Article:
Concert tickets: Who comes up with the price and what you’re paying for

Concert tickets: Who comes up with the price and what you’re paying for

The emotional experience of seeing your favourite artist live? Priceless.

The cost of the ticket? Quite a lot, actually.

This week, Harry Styles announced a one-off show in Auckland. Although tickets don’t go on general sale until March 20, the American Express pre-sale website suggests a general admission ticket to see the Watermelon Sugar crooner will cost $181 (with nosebleed seats going for $101).

Harry Styles will play a one-off Auckland show this November.

SUPPLIED

Harry Styles will play a one-off Auckland show this November.

“Your man is expensive,” one Facebook user commented on the announcement post, tagging their friend. “I know, gonna have to take out a damn loan for him,” was the reply. 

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Fans are forking out more than ever for live music — Bloomberg reports that in North America, the average price of a ticket to a popular concert has nearly quadrupled over the past two decades, as album sales have declined and artists have become increasingly reliant on touring to make money.

Fans paid around $200 to see Taylor Swift in Auckland.

Rick Scuteri/Invision/AP, File

Fans paid around $200 to see Taylor Swift in Auckland.

So who comes up with the price of the concert ticket, and why is it so different from artist to artist?

Consumer head of research Jessica Wilson said the event promoter, venue and ticket agent could all influence what you pay for a seat. But the largest proportion of the ticket price typically goes to the promoter.

New Zealand Promoters Association president Brent Eccles, who runs the Eccles Entertainment agency, said the ticket price was determined after negotiating the artist’s fee and terms with their agent.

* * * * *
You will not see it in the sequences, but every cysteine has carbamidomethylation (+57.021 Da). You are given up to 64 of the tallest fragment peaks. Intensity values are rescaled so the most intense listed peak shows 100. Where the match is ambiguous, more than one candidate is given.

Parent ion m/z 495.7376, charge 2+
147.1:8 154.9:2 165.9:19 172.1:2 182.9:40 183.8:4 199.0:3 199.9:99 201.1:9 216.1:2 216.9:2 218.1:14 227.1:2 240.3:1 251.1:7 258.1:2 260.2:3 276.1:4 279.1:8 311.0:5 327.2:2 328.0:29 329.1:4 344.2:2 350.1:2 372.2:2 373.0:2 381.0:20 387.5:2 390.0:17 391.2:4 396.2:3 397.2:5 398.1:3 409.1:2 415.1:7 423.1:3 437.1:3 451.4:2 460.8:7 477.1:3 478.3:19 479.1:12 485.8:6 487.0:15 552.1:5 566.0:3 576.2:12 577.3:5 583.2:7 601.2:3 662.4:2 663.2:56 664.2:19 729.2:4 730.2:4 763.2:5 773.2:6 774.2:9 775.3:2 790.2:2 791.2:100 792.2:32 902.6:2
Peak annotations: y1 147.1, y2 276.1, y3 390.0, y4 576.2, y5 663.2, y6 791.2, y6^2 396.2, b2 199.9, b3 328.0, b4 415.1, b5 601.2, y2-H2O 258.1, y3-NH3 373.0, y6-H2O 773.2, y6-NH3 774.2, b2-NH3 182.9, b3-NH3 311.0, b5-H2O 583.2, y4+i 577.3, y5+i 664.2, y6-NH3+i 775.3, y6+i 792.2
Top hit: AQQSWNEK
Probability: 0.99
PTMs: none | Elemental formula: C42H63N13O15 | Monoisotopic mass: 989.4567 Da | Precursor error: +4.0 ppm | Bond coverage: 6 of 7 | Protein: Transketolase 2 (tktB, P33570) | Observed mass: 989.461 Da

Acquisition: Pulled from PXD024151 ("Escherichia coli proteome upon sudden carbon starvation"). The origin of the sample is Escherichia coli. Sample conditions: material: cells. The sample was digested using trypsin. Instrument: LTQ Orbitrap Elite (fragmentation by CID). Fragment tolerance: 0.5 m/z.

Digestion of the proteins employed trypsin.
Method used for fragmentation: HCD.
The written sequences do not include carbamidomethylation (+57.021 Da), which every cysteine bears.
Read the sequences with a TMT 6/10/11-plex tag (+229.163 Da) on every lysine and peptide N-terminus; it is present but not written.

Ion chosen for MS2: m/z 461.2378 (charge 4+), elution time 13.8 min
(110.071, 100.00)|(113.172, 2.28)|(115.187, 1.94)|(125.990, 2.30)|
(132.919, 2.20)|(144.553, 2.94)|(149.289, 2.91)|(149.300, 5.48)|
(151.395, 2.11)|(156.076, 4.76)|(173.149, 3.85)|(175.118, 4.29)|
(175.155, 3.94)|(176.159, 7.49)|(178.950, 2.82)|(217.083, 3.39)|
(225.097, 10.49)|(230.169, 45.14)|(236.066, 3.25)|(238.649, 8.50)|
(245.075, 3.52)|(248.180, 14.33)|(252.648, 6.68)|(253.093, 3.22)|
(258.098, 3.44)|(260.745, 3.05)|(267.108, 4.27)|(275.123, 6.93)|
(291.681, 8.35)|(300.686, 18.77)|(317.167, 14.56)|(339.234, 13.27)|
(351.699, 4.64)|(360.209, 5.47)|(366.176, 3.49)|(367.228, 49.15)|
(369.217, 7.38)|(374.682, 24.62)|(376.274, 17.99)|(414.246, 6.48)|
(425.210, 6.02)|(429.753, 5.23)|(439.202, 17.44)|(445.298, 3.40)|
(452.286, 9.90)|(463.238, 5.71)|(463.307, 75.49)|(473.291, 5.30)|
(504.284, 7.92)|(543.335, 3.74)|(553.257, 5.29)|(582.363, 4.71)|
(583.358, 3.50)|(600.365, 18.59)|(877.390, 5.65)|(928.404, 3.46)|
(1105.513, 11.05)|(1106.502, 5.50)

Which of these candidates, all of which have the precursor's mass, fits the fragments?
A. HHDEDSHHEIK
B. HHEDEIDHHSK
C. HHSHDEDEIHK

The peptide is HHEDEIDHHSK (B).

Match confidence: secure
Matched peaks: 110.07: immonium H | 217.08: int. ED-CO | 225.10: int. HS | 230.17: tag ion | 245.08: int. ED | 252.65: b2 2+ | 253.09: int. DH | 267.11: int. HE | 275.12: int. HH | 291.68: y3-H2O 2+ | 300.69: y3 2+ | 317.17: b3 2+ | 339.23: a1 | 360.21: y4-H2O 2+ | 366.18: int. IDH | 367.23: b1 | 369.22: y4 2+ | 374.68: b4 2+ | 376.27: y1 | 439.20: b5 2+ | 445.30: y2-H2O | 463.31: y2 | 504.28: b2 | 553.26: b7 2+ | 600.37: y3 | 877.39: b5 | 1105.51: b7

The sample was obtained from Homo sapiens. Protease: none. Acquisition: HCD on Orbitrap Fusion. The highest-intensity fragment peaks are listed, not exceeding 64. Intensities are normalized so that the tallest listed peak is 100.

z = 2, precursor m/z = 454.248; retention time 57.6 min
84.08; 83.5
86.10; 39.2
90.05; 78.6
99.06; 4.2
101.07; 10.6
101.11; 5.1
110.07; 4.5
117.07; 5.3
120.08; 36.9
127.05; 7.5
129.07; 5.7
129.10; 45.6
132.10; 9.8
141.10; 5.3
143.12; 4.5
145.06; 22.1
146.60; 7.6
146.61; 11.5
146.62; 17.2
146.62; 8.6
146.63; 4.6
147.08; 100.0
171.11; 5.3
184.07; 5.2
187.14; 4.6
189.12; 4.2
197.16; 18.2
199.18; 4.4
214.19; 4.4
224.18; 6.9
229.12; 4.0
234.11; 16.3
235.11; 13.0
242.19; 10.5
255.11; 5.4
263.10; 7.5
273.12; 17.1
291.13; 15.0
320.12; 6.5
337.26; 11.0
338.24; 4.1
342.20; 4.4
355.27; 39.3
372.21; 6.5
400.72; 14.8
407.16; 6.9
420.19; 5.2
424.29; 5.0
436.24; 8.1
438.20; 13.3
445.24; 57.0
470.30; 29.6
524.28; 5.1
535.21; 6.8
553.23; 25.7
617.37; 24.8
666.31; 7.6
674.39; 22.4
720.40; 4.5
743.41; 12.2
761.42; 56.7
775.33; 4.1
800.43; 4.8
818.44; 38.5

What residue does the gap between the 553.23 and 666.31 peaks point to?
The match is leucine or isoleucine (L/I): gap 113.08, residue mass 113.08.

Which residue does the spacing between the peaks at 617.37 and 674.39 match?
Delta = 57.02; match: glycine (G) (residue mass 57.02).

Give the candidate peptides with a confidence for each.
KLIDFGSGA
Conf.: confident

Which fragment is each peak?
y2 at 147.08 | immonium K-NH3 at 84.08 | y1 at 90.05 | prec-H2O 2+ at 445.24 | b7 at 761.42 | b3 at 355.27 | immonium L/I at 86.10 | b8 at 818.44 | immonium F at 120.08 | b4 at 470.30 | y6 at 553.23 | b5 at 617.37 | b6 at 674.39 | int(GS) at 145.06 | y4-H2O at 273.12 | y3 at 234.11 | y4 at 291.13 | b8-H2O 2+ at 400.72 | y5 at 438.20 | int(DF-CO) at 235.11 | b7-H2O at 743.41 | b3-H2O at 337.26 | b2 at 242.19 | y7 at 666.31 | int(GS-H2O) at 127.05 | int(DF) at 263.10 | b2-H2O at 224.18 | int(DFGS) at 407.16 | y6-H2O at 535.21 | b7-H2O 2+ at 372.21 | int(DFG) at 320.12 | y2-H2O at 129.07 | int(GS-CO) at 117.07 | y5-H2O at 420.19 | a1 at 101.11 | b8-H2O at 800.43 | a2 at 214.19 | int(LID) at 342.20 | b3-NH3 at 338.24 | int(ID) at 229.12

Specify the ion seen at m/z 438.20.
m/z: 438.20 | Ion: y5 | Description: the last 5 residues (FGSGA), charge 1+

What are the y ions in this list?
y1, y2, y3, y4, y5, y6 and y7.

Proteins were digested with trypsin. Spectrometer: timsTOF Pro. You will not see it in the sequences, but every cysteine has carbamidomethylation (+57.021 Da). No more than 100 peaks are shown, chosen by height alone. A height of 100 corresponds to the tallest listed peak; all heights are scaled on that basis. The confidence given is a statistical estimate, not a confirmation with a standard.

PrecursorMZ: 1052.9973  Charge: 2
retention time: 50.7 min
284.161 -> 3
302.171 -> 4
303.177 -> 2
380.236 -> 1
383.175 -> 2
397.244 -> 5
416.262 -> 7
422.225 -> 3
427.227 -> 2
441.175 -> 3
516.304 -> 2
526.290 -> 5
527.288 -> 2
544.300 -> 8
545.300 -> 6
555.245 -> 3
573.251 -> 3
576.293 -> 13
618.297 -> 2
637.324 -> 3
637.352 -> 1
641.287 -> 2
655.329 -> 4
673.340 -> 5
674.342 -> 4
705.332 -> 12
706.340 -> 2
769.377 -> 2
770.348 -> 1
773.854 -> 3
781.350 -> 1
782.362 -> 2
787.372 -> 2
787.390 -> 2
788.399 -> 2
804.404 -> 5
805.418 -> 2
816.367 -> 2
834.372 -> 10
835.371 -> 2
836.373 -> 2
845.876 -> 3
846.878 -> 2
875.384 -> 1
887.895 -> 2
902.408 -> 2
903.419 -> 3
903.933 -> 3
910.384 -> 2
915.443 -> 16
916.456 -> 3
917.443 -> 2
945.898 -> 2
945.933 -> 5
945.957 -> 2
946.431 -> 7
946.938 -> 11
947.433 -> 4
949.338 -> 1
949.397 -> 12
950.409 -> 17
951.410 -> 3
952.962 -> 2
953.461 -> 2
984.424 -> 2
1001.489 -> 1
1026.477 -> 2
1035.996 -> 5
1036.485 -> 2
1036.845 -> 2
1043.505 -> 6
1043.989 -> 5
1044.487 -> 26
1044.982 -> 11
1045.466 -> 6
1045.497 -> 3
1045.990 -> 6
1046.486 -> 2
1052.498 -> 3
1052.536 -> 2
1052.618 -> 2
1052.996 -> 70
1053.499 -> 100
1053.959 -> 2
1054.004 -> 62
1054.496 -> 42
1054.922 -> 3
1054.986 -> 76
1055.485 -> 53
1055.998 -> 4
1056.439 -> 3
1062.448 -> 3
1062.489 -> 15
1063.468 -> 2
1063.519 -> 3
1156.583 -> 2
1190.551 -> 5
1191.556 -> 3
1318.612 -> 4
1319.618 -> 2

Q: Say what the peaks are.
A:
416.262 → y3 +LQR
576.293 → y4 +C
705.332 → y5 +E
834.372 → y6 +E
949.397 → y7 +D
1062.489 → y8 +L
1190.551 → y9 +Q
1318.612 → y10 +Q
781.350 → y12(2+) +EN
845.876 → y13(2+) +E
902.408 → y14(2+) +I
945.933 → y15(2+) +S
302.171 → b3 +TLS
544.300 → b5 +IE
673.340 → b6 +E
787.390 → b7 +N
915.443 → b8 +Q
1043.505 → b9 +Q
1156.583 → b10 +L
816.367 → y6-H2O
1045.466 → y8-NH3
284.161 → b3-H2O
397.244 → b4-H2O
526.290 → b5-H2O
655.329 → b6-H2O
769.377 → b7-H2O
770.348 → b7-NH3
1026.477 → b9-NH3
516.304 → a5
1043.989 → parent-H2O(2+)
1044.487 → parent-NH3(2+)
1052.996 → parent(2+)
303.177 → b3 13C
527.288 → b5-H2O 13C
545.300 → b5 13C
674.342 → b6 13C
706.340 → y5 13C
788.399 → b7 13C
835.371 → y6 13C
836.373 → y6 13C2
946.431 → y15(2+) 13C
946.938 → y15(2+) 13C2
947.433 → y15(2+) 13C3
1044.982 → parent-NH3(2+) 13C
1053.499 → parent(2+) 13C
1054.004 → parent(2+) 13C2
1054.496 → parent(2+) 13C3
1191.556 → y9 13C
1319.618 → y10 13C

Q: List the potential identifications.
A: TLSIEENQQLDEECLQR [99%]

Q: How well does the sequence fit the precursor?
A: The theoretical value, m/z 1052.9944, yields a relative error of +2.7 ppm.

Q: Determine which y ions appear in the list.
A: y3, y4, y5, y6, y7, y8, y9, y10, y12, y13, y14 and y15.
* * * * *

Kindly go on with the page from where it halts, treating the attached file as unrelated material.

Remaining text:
Ed Sheeran has been one of the more reasonable big-name artists to grace our shores.

Phil Walter

Ed Sheeran has been one of the more reasonable big-name artists to grace our shores.

“You’ve got to add the cost of travel, cost of marketing, cost of the venue, cost of ticketing and the cost of production,” he said.

“Then you put that all in a spreadsheet and work out how many people you think you’re going to get, and that determines the ticket price.”

One misconception is that we pay more in New Zealand because it’s harder for international acts to get to.

“Ticket prices are usually exactly the same as Australia. Obviously there’s a difference in currency and GST, but the net ticket price is 99 per cent the same.”

Eccles said while it was true that ticket prices had gone up over the years, concert-goers were getting more bang for their buck.

Think of Taylor Swift, who charged Kiwi fans close to $200 for the theatrical spectacle — complete with giant inflatable snake — that was her Reputation concert in 2018.

“When you look at production nowadays, you’re not just getting a band sitting on the stage strumming away, you’re getting a full audio-visual experience. And that costs money.”

However, you also have artists like Ed Sheeran who prefer a more simple approach. General admission tickets to see Sheeran and his guitar cost Kiwi fans $159, with the cheapest seats costing $69.

That strategy worked for Sheeran, whose Divide tour was still the highest-grossing of all time.

“He’s being very economical and he’s spreading it out, which I think is clever. And it feels like he’s ‘one of us’,” said Eccles.

“The artists that seem to be reasonable and care for their fans normally have really good prices.”

Ultimately, ticket prices were based on good old-fashioned logic, he said.

“We try and do the right thing by the artist, the right thing by the public, and the right thing by ourselves. Sometimes we win, sometimes we lose.”

Stuff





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